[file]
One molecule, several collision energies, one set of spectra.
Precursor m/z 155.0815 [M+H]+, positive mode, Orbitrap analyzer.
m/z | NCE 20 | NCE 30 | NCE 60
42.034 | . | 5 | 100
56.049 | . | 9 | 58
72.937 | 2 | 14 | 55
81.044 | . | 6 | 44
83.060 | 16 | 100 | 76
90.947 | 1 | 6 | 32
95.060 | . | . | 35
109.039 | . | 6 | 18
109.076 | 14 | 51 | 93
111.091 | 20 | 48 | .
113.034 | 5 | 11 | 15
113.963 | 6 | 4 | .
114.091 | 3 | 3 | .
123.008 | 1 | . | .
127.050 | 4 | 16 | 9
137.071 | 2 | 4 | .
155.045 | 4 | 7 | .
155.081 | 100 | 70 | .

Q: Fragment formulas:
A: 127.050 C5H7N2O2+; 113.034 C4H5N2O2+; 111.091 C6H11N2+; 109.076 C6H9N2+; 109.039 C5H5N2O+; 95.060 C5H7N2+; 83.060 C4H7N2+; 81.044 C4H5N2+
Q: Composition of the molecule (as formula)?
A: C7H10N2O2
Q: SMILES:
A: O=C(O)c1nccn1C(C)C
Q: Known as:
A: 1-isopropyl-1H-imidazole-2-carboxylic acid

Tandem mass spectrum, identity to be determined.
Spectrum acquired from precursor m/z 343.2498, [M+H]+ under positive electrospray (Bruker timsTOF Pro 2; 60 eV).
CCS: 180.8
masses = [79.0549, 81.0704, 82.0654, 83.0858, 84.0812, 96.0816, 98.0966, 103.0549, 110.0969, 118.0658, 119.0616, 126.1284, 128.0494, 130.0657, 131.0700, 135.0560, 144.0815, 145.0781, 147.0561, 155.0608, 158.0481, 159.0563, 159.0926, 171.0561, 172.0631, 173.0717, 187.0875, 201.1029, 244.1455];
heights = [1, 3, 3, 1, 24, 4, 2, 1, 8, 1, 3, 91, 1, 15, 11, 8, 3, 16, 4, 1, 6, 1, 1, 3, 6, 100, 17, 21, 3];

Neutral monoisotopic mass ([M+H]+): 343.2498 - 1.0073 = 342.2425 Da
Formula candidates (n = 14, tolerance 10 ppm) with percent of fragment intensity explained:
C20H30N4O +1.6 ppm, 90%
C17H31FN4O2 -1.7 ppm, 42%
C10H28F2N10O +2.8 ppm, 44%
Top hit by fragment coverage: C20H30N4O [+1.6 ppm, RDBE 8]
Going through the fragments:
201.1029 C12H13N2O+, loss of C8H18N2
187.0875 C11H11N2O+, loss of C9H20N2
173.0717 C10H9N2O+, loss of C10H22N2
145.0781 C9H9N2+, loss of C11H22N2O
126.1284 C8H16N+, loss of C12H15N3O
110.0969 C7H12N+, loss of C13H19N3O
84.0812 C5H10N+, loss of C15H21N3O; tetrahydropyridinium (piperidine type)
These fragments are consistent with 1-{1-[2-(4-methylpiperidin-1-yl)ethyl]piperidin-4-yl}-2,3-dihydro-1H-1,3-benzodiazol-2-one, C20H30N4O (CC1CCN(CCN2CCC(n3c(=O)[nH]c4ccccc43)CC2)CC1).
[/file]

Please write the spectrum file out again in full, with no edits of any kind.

One molecule, several collision energies, one set of spectra.
Precursor m/z 155.0815 [M+H]+, positive mode, Orbitrap analyzer.
m/z | NCE 20 | NCE 30 | NCE 60
42.034 | . | 5 | 100
56.049 | . | 9 | 58
72.937 | 2 | 14 | 55
81.044 | . | 6 | 44
83.060 | 16 | 100 | 76
90.947 | 1 | 6 | 32
95.060 | . | . | 35
109.039 | . | 6 | 18
109.076 | 14 | 51 | 93
111.091 | 20 | 48 | .
113.034 | 5 | 11 | 15
113.963 | 6 | 4 | .
114.091 | 3 | 3 | .
123.008 | 1 | . | .
127.050 | 4 | 16 | 9
137.071 | 2 | 4 | .
155.045 | 4 | 7 | .
155.081 | 100 | 70 | .

Q: Fragment formulas:
A: 127.050 C5H7N2O2+; 113.034 C4H5N2O2+; 111.091 C6H11N2+; 109.076 C6H9N2+; 109.039 C5H5N2O+; 95.060 C5H7N2+; 83.060 C4H7N2+; 81.044 C4H5N2+
Q: Composition of the molecule (as formula)?
A: C7H10N2O2
Q: SMILES:
A: O=C(O)c1nccn1C(C)C
Q: Known as:
A: 1-isopropyl-1H-imidazole-2-carboxylic acid

Tandem mass spectrum, identity to be determined.
Spectrum acquired from precursor m/z 343.2498, [M+H]+ under positive electrospray (Bruker timsTOF Pro 2; 60 eV).
CCS: 180.8
masses = [79.0549, 81.0704, 82.0654, 83.0858, 84.0812, 96.0816, 98.0966, 103.0549, 110.0969, 118.0658, 119.0616, 126.1284, 128.0494, 130.0657, 131.0700, 135.0560, 144.0815, 145.0781, 147.0561, 155.0608, 158.0481, 159.0563, 159.0926, 171.0561, 172.0631, 173.0717, 187.0875, 201.1029, 244.1455];
heights = [1, 3, 3, 1, 24, 4, 2, 1, 8, 1, 3, 91, 1, 15, 11, 8, 3, 16, 4, 1, 6, 1, 1, 3, 6, 100, 17, 21, 3];

Neutral monoisotopic mass ([M+H]+): 343.2498 - 1.0073 = 342.2425 Da
Formula candidates (n = 14, tolerance 10 ppm) with percent of fragment intensity explained:
C20H30N4O +1.6 ppm, 90%
C17H31FN4O2 -1.7 ppm, 42%
C10H28F2N10O +2.8 ppm, 44%
Top hit by fragment coverage: C20H30N4O [+1.6 ppm, RDBE 8]
Going through the fragments:
201.1029 C12H13N2O+, loss of C8H18N2
187.0875 C11H11N2O+, loss of C9H20N2
173.0717 C10H9N2O+, loss of C10H22N2
145.0781 C9H9N2+, loss of C11H22N2O
126.1284 C8H16N+, loss of C12H15N3O
110.0969 C7H12N+, loss of C13H19N3O
84.0812 C5H10N+, loss of C15H21N3O; tetrahydropyridinium (piperidine type)
These fragments are consistent with 1-{1-[2-(4-methylpiperidin-1-yl)ethyl]piperidin-4-yl}-2,3-dihydro-1H-1,3-benzodiazol-2-one, C20H30N4O (CC1CCN(CCN2CCC(n3c(=O)[nH]c4ccccc43)CC2)CC1).